In the next chapter, Yhwach starts things off by doing his best Aizen impression and claiming that everything Ichigo has ever done served his plans. I mean, in one way it's technically true, but the same goes for any random human living in the real world. If their plan was to keep being alive, everything Ichigo has done served them. It's pretty stupid logic but Yhwach is mostly trying to get under Ichigo's skin. He's almost 100% ineffective too, until he pulls the mom card on Ichigo (apparently it is his fault again for Masaki's death?).

Regardless, the impending "yo mama" fight is interrupted by a heilig pfeil striking Yoruichi! And then the audience is left to ask, "where, oh where did it come from?" Since it was only a single arrow and not some kind of OP-murder attack with a long explanation attached to it, there can only be one culprit. And yup, it's Uryu Ishida. Everyone is horrified that Uryu would do that, but they're also probably forgetting that he could have probably launched an attack way more powerful than that. If anything, he was doing the bare minimum required to maintain his facade of being on Yhwach's side.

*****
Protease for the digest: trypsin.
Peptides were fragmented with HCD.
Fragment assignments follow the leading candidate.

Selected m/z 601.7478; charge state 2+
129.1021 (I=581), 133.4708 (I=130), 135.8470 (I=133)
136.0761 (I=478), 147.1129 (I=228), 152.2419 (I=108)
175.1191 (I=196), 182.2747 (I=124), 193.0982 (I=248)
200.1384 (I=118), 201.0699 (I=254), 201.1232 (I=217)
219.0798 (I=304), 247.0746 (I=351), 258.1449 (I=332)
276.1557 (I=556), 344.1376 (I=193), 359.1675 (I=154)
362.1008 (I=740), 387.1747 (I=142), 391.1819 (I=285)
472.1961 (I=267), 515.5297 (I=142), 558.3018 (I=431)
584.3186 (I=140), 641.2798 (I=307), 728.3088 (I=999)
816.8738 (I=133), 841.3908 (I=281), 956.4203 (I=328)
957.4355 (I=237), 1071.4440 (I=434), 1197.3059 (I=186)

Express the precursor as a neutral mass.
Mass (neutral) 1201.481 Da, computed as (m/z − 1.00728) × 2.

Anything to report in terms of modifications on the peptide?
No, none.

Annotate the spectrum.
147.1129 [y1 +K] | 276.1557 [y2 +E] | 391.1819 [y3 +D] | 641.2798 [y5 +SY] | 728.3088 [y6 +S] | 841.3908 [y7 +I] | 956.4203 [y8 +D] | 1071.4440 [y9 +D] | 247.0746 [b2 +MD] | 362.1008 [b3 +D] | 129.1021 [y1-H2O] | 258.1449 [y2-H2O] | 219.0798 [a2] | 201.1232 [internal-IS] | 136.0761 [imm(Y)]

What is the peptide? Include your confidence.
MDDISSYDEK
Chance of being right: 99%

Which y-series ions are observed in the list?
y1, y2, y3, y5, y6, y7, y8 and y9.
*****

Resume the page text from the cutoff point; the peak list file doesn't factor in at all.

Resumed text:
Whatever Uryu is doing, it screws up Yoruichi's weird ritual thing, and apparently pushes the advantage back to the Quincies. Still it's hard to know why what Uryu did is so terrible without understanding key points like a) why Yhwach wants to kill the Soul King b) what the Soul King does c) why he's in that weird crystal d) why did he send his arm to live in Ukitake and e) how is what Yoruichi doing helping anything? Unfortunately, it'll be 50 more chapters before we get any of those answers.